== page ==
The kiwifruit marketer said it received 938 bids of which 235 were successful, and will reap $98 million of revenue from the allocation, excluding GST. The average size of the successful bids was 1.7 hectares. The SunGold variety has proven popular as it is more resistant to the Pseudomonas syringae pv actinadiae bacteria, better known as PSA, which decimated the industry some six years ago. By the end of June 2012, more than 35 percent of New Zealand kiwifruit orchards were infected. SunGold, first commercialised in 2010, was key to the sector’s recovery. . .
Dairy farmer Peter Gilbert was elected as President of the Canterbury Agricultural and Pastoral Association for 2017 at the Annual General Meeting held at Riccarton Park Racecourse on 29 March.
Based in Winchmore, near Ashburton, Mr Gilbert was confirmed as the President of the 155th Canterbury A&P Show in front of outgoing President Warrick James, the General Committee and Association Members.
Mr Gilbert said he was looking forward to his Presidential year after a long association with Canterbury A&P. . .
Parents Can Trace Product Journey as Anmum Releases Its First Batch of QR Coded Cans in NZ
Consumers now have their first touch point with Fonterra’s traceability in New Zealand through QR codes on Fonterra’s paediatric range, Anmum.
The QR codes are part of a programme to track and trace ingredients and products electronically throughout Fonterra, from the raw milk source on farm right through to retailers who sell the product to consumers.
Unique for every Anmum can, the QR code connects consumers via a mobile phone app to a webpage with information which verifies the authenticity of the product and its batch number. Consumers can also scan the can at any stage after they have bought it and get up to date status information about their product. . . .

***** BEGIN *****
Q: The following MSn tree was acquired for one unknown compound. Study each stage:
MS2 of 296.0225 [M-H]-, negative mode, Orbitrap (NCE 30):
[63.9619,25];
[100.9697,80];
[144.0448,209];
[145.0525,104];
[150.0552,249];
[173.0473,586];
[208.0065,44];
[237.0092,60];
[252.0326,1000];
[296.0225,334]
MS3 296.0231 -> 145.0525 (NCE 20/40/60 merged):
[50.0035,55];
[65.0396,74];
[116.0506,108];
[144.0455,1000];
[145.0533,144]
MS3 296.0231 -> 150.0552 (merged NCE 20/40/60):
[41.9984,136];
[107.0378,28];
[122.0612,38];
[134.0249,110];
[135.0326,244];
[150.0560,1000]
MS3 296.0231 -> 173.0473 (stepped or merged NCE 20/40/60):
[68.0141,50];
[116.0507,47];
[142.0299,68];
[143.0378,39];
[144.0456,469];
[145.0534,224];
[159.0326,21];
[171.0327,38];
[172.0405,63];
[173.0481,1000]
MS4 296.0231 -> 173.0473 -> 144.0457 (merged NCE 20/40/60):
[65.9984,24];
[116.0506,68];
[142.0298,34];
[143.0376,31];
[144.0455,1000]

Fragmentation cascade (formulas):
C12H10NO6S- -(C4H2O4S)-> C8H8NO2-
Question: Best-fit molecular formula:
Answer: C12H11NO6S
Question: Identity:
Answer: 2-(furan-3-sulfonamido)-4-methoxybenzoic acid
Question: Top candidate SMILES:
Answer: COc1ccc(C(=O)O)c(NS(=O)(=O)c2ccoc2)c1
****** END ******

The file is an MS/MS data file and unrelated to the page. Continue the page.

Associate Primary Industries Minister Louise Upston has welcomed new forecasts showing forestry export revenue set to rise further over the next two financial years.
The Ministry for Primary Industries’ first quarterly update of its Situation Outlook for Primary Industries shows forestry export revenue is forecast to rise 5.8 per cent to $5.4 billion for the year ending June 2017, and a further 8.8 per cent to $5.9 billion in the year to June 2018.
“Rising log exports are behind this positive forecast, with a strong demand from China due to its expanding housing market. This, combined with low shipping costs, has driven harvesting to record levels,” Ms Upston says. . .
The spread in pricing between fats and proteins are at record levels. AMF lifted 2.5% to USD 5,936/tonne (the highest average price for AMF in GDT history) and although butter lost ground by 1.6%, the average price at USD 4,751 is still the second highest average price in the history of butter offerings on GDT. Given low SMP pricing dynamics, coupled with lower global milk production, low fat stocks are underpinning outstanding fat prices.
Looking at the powder front, WMP prices lifted a modest 2.4% to USD 2,924 /tonne. Some price support has come from lower auction volumes this time around, with 20% less on offer overnight compared to the last auction. While SMP moved a fraction lower (-0.8%) to USD 1,913/tonne, a sizable 50% increase in SMP offer volumes makes the result overnight seem very positive indeed. . .
With farmers spending an increasing amount of time in the office, or at the kitchen table as the case is for many farmers across New Zealand, the changes to the deductibility of farmhouse expenses may come as a surprise. “With changes impacting farmers for the 2017/2018 financial year, it is important they take the time to find out how the changes could affect them,” Tony Marshall, Agribusiness Tax Specialist for Crowe Horwath points out.
Since the 1960s the IRD has allowed full-time farmers a deduction of 25% of farmhouse expenses without any evidentiary support. Inland Revenue Group Tax Counsel Graham Tubb says that this has allowed some farmers to claim deductions for private spending. . .